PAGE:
My Scratch Project

I am in week 2 of the “Learning Creative Learning 2” MOOC from the MIT Media Lab.
our assignment this week was to use the “Scratch” program to cover our interest/interests.
Scratch is a brilliant computer program that allows you to create sophisticated media presentations, or create games very easily. It is basically a multimedia platform that introduces computer coding in a user-friendly manner.
For our project this week we had a video introduction by Professor Mitch Resnick of the Media Lab that gives you a great idea about the power and potential of Scratch.
I had done a similar Scratch project in the first Learning Creative Learning course a year ago. I decided that I would update it. I looked at the programming which was fairly simple. It combined a use of captions and pictures from this blog, the writing of which was the main focus ( my interest ) and I recorded a short commentary at the end.
I decided that I would add to the commentary. I recorded a new commentary reflecting on my experience in creating the original programming and a reflection on the power and potential of Scratch Programming for education.
The “slotting in” of the new commentary required some problem-solving. I initially “attached” the new commentary to the old ( pieces of Scratch action attach to each other like Lego bricks which they have connections to). The result when I ran the programming was that I heard the two commentaries together! I had a bug that I needed to fix.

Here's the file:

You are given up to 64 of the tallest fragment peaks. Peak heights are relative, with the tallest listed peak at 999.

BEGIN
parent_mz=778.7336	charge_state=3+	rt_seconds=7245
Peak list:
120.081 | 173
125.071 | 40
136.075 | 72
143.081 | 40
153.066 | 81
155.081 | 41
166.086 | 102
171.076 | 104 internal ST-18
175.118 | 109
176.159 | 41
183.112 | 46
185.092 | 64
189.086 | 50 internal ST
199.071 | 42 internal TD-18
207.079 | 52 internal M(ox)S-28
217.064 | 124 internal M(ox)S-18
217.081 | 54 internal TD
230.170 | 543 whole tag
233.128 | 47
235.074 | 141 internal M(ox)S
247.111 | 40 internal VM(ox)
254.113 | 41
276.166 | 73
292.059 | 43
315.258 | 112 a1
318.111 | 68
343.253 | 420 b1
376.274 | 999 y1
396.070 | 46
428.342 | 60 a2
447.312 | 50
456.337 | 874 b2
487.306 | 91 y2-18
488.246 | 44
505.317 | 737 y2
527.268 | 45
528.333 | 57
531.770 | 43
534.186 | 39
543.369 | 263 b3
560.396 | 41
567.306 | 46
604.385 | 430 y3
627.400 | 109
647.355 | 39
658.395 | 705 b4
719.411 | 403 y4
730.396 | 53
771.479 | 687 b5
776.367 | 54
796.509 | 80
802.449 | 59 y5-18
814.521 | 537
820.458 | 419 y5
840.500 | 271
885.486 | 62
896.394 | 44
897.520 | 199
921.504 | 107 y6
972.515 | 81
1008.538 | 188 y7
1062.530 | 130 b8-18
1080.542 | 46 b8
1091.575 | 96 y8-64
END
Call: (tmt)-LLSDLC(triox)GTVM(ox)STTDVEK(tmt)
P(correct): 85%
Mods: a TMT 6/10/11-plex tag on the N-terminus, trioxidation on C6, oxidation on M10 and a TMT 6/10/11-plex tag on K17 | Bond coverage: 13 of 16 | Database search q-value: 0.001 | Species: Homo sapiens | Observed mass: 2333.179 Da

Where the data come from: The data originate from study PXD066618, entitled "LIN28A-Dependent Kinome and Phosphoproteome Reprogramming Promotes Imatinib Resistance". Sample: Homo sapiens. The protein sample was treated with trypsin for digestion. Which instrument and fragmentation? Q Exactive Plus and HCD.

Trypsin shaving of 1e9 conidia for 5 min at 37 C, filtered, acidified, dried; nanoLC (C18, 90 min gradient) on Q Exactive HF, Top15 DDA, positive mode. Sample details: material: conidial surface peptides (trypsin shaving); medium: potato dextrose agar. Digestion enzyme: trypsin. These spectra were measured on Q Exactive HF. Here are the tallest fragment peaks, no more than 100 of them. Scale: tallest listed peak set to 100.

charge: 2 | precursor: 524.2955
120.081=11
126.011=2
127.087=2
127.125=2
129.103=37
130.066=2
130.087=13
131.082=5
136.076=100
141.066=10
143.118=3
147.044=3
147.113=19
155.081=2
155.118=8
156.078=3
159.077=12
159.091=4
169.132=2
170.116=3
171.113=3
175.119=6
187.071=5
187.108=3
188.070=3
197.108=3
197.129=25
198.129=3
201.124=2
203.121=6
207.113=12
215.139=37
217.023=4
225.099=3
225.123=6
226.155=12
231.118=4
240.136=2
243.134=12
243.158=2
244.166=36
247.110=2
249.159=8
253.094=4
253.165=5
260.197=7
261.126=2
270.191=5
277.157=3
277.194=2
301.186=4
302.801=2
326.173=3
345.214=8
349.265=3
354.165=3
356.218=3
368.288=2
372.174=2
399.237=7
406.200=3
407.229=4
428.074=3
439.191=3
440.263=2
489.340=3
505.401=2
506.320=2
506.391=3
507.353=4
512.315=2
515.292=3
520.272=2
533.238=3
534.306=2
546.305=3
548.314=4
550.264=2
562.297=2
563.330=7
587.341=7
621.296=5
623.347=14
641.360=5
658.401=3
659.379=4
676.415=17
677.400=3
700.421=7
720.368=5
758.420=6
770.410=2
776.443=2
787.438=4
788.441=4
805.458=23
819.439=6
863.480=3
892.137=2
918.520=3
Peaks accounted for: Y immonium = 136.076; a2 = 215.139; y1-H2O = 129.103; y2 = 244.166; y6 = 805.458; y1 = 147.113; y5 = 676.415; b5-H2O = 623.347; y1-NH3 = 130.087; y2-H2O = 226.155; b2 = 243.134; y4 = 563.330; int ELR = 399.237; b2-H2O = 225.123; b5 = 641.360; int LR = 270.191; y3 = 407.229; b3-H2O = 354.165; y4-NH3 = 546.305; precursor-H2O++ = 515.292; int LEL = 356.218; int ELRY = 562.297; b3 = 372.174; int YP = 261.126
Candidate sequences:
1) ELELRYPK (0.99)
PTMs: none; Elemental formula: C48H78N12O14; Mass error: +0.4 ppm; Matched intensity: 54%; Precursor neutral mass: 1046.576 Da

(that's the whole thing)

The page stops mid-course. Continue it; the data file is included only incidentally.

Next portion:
I tried a “Wait 2 Seconds” instruction and had almost the same as effect! ( with a two second delay).
I therefore worked out that the “Wait” command needed to be the length of commentary 1 (1 main 27 Secs) and on trying a new wait of this length found that I had the continuity that I was seeking.
This was deeply satisfying and shows how Scratch allows play with multimedia, using powerful computer concepts and allows for debugging that can clearly be seen ( or heard). It has the ” low floor, high ceiling” that Seymour Papert talked about when he developed the ancestor of Scratch, LOGO.
To see my humble effort goto  http://scratch.mit.edu/projects/3122640/#player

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